John Edwards said that the majority of Americans are non-hunters and that he believes there needs to be a forum where hunters and other wildlife advocates can have meaningful discussions about wildlife issues from different perspectives and all sides can be heard.


How do you feel?

Snow and icy conditions last kept a lot of people away from the meeting sponsored by Wild South, and that to try and include input from those people and other interested parties Wild South has created a survey and will use the information gleaned from the survey to plan its next meeting. To find out more about Wild South and/or WNC Wildlife Advocates, or to fill out the survey, visit www.wildsouth.org.

Headwaters tract deal hinges on Wildlife Commission

Kieran Roe, executive director of Carolina Mountain Land Conservancy, said that if the North Carolina Wildlife Commission does not commit to managing the East Fork Headwaters tract that the deal could fall through.

“There’s a lot riding on what Wildlife Resources decides,” she told The Smoky Mountain News in an interview this week.

Roe is guardedly optimistic that CMLC and its partner The Conservation Fund will be able to close on the property before the end of the year.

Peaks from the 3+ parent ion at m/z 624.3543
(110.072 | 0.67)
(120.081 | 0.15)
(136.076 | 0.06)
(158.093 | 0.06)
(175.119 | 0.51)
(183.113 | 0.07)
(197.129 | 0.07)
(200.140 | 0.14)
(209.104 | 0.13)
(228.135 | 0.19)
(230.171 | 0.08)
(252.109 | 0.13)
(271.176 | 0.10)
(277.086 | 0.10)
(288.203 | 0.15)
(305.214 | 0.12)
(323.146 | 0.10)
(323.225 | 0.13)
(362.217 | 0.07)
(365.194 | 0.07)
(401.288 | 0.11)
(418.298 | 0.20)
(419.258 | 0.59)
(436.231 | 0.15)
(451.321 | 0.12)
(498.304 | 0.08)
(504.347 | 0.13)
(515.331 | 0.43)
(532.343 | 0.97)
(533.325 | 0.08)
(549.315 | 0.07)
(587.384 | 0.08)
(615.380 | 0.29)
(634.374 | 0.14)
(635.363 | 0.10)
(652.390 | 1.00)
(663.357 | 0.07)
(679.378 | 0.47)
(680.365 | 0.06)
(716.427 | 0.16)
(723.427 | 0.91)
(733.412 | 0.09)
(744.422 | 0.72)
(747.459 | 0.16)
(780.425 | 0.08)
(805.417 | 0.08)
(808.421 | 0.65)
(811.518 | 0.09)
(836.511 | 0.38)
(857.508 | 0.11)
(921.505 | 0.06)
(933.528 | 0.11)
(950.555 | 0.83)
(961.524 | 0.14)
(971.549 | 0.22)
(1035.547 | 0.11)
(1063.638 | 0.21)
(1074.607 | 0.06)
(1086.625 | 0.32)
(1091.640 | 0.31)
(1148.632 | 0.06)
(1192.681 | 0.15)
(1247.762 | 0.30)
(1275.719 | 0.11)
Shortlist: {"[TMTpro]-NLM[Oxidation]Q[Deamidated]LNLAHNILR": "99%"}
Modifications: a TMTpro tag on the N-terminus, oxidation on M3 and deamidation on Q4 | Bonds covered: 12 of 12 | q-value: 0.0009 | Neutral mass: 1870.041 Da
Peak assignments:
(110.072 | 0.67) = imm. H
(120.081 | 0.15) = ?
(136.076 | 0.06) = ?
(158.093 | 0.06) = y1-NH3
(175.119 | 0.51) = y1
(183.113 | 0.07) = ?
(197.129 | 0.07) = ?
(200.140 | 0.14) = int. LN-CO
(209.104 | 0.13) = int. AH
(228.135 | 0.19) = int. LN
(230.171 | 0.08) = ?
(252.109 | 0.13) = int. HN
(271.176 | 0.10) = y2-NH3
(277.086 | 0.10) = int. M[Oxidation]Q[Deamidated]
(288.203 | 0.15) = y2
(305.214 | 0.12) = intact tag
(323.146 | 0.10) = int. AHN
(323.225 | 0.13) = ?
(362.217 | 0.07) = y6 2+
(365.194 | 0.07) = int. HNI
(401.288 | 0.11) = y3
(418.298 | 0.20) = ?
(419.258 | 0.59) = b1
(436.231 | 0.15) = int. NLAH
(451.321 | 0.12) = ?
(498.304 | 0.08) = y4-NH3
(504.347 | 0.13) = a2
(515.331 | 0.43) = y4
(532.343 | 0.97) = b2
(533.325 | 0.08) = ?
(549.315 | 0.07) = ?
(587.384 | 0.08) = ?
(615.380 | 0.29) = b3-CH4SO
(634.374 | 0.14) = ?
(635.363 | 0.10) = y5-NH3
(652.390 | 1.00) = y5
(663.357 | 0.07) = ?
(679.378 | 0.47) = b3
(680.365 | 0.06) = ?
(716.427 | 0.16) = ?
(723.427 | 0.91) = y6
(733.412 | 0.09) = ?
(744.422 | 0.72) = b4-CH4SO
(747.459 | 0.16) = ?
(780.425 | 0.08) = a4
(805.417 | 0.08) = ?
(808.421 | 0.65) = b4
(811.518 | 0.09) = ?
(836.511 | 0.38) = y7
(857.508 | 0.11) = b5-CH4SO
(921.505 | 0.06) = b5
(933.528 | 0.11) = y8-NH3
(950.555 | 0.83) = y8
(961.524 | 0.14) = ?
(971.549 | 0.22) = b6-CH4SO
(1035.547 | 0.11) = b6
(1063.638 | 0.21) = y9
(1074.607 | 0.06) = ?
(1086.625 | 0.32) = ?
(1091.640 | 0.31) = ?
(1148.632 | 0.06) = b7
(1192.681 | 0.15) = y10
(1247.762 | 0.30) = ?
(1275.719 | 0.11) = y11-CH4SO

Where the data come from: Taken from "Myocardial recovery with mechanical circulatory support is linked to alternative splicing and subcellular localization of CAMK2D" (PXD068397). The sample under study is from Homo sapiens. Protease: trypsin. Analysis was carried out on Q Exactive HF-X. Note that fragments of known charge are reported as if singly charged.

On CMLC’s website it states: “Funding for this project is not the chief issue. Carolina Mountain Land Conservancy and our partner, The Conservation Fund, have identified funding sources. While not guaranteed, the funders are unlikely to invest in East Fork Headwaters unless it enters the public domain. Given the high quality hunting and fishing on the tract, WRC is the most likely candidate for managing the tract. Note that WRC is not expected to take title to East Fork Headwaters immediately. The Conservation Fund will continue to own East Fork Headwaters for the time being until the total purchase price has been paid to the landowner. However, The Conservation Fund cannot make the initial $3 million down payment without the commitment of WRC to establish a game land and eventually take title to East Fork Headwaters. The Conservation Fund is not set up to own land indefinitely.”

The state Wildlife Resources Commission is playing it close to the vest. Chris McGrath, faunal diversity coordinator for the agency, said that Wildlife Commission biologists have been to the property, have consulted with the owners and potential buyers, and have assisted in assessing the merits of the property. He said the biologists have written reports detailing their findings for the director’s office, but that any management decisions would have to come from that office.

Geoff Cantrell, Wildlife Commission public information officer, would only say that the Headwaters tract was on the Land Use and Access Committee’s agenda for discussion on Wednesday, Nov. 3, and that the committee report would be on Thursday’s agenda.

Roe noted that Wildlife Commission was, “… not being asked, at this point, for any funding. We’re just asking them to work with us on managing the property.”